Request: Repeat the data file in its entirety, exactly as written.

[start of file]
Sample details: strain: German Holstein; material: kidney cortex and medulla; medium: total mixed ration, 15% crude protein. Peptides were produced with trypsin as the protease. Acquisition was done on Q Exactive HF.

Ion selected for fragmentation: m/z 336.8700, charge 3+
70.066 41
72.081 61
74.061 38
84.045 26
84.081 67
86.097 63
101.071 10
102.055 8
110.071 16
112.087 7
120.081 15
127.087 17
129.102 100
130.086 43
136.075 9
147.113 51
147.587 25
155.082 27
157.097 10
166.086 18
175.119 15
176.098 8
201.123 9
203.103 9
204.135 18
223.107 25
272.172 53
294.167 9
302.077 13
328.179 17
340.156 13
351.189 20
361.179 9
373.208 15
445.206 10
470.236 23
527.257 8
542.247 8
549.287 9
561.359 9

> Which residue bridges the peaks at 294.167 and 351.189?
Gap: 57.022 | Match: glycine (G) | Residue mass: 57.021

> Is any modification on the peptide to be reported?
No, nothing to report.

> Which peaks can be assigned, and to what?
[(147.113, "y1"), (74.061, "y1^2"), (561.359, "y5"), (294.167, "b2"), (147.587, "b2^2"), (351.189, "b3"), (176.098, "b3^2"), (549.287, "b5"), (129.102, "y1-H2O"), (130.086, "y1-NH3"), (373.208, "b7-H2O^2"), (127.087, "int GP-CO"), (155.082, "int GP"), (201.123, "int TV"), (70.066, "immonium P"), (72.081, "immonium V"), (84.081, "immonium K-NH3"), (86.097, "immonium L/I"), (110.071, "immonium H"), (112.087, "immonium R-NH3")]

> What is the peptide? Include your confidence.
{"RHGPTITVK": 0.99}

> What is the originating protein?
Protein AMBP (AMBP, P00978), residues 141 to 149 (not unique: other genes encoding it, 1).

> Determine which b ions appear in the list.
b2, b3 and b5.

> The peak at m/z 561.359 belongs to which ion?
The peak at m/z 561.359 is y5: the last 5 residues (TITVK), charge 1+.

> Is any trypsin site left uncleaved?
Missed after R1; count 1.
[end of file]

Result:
Sample details: strain: German Holstein; material: kidney cortex and medulla; medium: total mixed ration, 15% crude protein. Peptides were produced with trypsin as the protease. Acquisition was done on Q Exactive HF.

Ion selected for fragmentation: m/z 336.8700, charge 3+
70.066 41
72.081 61
74.061 38
84.045 26
84.081 67
86.097 63
101.071 10
102.055 8
110.071 16
112.087 7
120.081 15
127.087 17
129.102 100
130.086 43
136.075 9
147.113 51
147.587 25
155.082 27
157.097 10
166.086 18
175.119 15
176.098 8
201.123 9
203.103 9
204.135 18
223.107 25
272.172 53
294.167 9
302.077 13
328.179 17
340.156 13
351.189 20
361.179 9
373.208 15
445.206 10
470.236 23
527.257 8
542.247 8
549.287 9
561.359 9

> Which residue bridges the peaks at 294.167 and 351.189?
Gap: 57.022 | Match: glycine (G) | Residue mass: 57.021

> Is any modification on the peptide to be reported?
No, nothing to report.

> Which peaks can be assigned, and to what?
[(147.113, "y1"), (74.061, "y1^2"), (561.359, "y5"), (294.167, "b2"), (147.587, "b2^2"), (351.189, "b3"), (176.098, "b3^2"), (549.287, "b5"), (129.102, "y1-H2O"), (130.086, "y1-NH3"), (373.208, "b7-H2O^2"), (127.087, "int GP-CO"), (155.082, "int GP"), (201.123, "int TV"), (70.066, "immonium P"), (72.081, "immonium V"), (84.081, "immonium K-NH3"), (86.097, "immonium L/I"), (110.071, "immonium H"), (112.087, "immonium R-NH3")]

> What is the peptide? Include your confidence.
{"RHGPTITVK": 0.99}

> What is the originating protein?
Protein AMBP (AMBP, P00978), residues 141 to 149 (not unique: other genes encoding it, 1).

> Determine which b ions appear in the list.
b2, b3 and b5.

> The peak at m/z 561.359 belongs to which ion?
The peak at m/z 561.359 is y5: the last 5 residues (TITVK), charge 1+.

> Is any trypsin site left uncleaved?
Missed after R1; count 1.